Hire some hungry samurai" is what the farmers of a nameless village did in Akira Kurosawa's 1954 film Seven Samurai. Several men who took the offer, men from the class villagers feared and contemned, agreed to face death for something more than a share of the harvest.
The Japanese have poignant ways of illustrating the parlous Sengoku period, even in video games: I remember the checkerboard of fiefdoms across Honshu in Koei's Nobunaga's Ambition; and saw the shared desperation of common, noble, and Bushido, as in Kurosawa's classic, when I played Acquire's Way of the Samurai 3.
Players choose a character whose entrance comes halfway through Japan's feudal era, trudging through the site of a battle that took the life of the samurai's master and consummated a vassal's bid for power. Right from the start, Acquire's trademarked decision-making system engages: the samurai can strain to answer two peasants startled by a living man; or he can draw his sword, run the scavengers off, and truly begin alone.
Colors and depth-of-field effects, with music to match, enrapture.Way of the Samurai 3 amalgamates the open-ended Western RPG with its cutscene-heavy Japanese counterpart, as well as influences from fighting games and classic text adventures. The apocryphal fief of Amana contains seven locations — a village, a town, two castles, two roads, the battle site, and a guarded gate leading out into the country. In each location are NPCs who — by offering conversations, dialogue cutscenes, jobs, services, or alliances — help the samurai advance along whichever path the player chooses, be it honor, greed, bravery, or apathy.
Although most citizens of Amana are incidental, exchanges with central characters and passerby alike are more varied and more piquant than regnant titles Oblivion and Mass Effect. There is the de facto village leader, the unwilling serf Murechika, who tells the samurai to "get rid of those bloodstained weapons"; and then the man passing through, who grimly notes that corpses on the road "nowadays are a common sight." Acquire's sharp scriptwriting braces a suspension of disbelief often stressed by repetition or inanity.
But jobs, while the most direct means to build wealth, are insipid. Relay a message, find some beloved briefs wrapped in cloth, chase down a burglar and apply some corporal punishment; little else. They contribute nothing to the game's otherwise deep atmospherics while tending to waste a player's time. Further, the game's day-night cycle — with colors and depth-of-field effects that enrapture, music to match — provides poor visibility after dark, complicating jobs that can only be carried out then.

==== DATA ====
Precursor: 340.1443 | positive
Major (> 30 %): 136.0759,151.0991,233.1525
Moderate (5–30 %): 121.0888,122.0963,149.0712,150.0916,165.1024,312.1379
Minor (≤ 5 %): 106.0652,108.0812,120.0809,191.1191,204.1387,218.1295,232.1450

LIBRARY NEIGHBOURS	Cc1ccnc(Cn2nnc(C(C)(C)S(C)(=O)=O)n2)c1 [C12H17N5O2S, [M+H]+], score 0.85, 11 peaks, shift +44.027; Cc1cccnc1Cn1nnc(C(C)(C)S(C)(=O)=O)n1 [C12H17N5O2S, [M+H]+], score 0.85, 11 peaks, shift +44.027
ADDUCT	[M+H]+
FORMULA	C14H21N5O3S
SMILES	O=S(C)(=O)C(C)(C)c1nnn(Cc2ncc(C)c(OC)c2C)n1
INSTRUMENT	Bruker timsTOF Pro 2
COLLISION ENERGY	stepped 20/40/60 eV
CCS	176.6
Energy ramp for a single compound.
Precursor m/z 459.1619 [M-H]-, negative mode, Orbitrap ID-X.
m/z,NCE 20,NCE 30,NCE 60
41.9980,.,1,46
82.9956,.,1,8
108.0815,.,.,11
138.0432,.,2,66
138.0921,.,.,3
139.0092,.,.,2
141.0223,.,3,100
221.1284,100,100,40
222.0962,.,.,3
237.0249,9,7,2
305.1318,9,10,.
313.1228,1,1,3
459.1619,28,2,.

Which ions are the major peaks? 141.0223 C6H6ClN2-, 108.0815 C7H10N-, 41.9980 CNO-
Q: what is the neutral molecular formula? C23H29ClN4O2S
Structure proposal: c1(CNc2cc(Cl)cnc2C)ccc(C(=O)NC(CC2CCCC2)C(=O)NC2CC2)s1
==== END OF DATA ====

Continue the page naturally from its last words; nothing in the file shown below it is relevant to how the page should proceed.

NPCs help the samurai advance along whichever path the player chooses.Another inconvenience is saving progress in Way of the Samurai 3 — only possible by chatting up a demented, old minstrel and occasionally humoring him. The biwa player entertains, yes, but the day passes, one minute for every second, as he rambles. That deaths occur abruptly, even by way of a mini-game, multiplies the frustration from this JRPG convention.
A select few NPCs may be convinced or cajoled into joining the samurai. Their usefulness falls somewhere between Fallout 3's Dogmeat and Fable 2's henchmen; but nowhere near the camaraderie or vitality of Half-Life 2's Alyx Vance. For curiosity only.
Swordplay and blacksmithing should keep players' attention, and act as incentive to replay a game designed to encourage and reward successive adventures. A minimum of required buttons for slashes and gambits accommodates gamers of average skill, and myriad techniques allow experienced duelists to attain mastery of eleven fighting stances. Katanas and spears may be constructed and tempered for the most exquisite lethality.
Playthroughs are short. Before long the samurai will meet his fate and have a score of actions and feats tallied, and then a player may restart the game and return to that battlefield — not only with a new option or two for character customization but, in a kind of reincarnation, all the belongings and abilities of the preceding samurai. Inasmuch as plentiful yen ease the pursuit of new trophies and destinies, aggrandizing or humbling, players who take to the promise of fortune in Way of the Samurai 3 will gladly try again.